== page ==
We’re left breathless by the cool interiors of Jean-Luc Godard and La Nouvelle Vague.
Look around your living room.
Is it a hymn to midcentury modernism?
Is it a temple of modern Scandinavian design?
Is it white?
For those who share a mantra with Jeezy, ‘all white everrrything’, it might be that you have a pesky landlord, who won’t allow you to change the colour of your walls, or else you could be suffering from what David Batchelor described as ‘chromophobia’, a condition prevalent among European interior designers.
There are temporary, cheap and quick fixes to accentuate the beauty of a white home and create an unfussy, vintage look. For the answer, we turned to the films of the French nouvelle vague director Jean-Luc Godard, for some Gallic style inspiration.
In his 1961 film A Woman is a Woman, Godard plays with the palette of the French tricolore flag, setting his film within a white, red and blue interior. As the young couple bicker, laugh and play tricks on one another, the director shifts his camera back and forth on to the red and blue accessories and clothing that are strewn nonchalantly throughout their Paris apartment.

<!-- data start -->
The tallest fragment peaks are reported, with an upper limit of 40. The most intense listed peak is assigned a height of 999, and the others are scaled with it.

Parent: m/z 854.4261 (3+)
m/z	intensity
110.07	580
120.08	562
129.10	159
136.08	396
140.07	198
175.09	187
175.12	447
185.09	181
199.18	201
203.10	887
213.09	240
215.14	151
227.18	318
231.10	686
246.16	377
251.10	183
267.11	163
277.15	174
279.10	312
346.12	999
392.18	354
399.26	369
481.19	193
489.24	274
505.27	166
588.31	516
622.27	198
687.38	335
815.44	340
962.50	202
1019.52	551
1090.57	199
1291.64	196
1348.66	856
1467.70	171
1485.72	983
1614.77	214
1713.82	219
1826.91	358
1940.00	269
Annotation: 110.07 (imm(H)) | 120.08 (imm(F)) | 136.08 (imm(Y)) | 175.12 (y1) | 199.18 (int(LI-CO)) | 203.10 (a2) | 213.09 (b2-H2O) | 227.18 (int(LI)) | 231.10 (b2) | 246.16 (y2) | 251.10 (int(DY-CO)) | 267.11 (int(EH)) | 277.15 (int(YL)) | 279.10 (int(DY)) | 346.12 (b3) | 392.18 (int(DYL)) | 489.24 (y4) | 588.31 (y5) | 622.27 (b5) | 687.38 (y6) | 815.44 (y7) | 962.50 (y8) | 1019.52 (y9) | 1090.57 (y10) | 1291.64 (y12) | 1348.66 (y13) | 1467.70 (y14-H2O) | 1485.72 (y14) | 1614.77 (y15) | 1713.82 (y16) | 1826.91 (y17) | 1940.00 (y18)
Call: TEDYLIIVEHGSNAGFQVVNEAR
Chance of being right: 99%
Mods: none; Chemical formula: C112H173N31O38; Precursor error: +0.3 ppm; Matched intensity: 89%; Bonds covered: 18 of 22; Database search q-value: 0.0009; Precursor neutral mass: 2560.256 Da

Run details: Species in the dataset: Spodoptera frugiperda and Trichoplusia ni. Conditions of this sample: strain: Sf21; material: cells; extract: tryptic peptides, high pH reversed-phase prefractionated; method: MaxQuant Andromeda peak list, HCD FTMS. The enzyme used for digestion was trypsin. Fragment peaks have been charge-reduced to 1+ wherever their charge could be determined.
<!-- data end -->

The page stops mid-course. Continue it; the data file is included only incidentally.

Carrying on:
While the dichotomy of feminine + passionate red, masculine = passive blue, might seem passé, there is no denying the strong visual pull of Godard’s colour symbolism. A warning… watching this film has been known to provoke extreme late-night web browsing, in search of the perfect vintage enamel coffee pot in duck egg blue.
In a later film, Contempt (1963), starring Bridget Bardot, Godard plays the same game of chromatic contrasts, but this time the actress makes small changes to her hair colour and outfit to complement her pristine Mediterranean apartment, as well as her mood.
The walls are always white, but the interiors of the film have a cool, polychromatic look through bright red and blue sofas, pale Greek sculptures, and bright yellow robe (on which Bardot sunbathed nude in one famous shot).
A stack of vintage magazines or classic yellow paperbacks, a fixed gear bike on the wall and a 60s poster or two are all that’s needed to show that you know your French New Wave cinema.
In particular, the brilliant red poster for Michelangelo Antonioni’s Blow Up (1966) (the Italian director was a close friend of Godard) is a modern design classic.
His earlier film, Red Desert, the director’s bold reds and blues ‘exclaim more than they explain’, but there is no denying the beauty of his starlet, Monica Vitti, leaning despondently against a pale blue railing.
For your own modern living room, get inspired by watching Une Femme Est Une Femme, Antonioni’s Blow Up or Red Desert.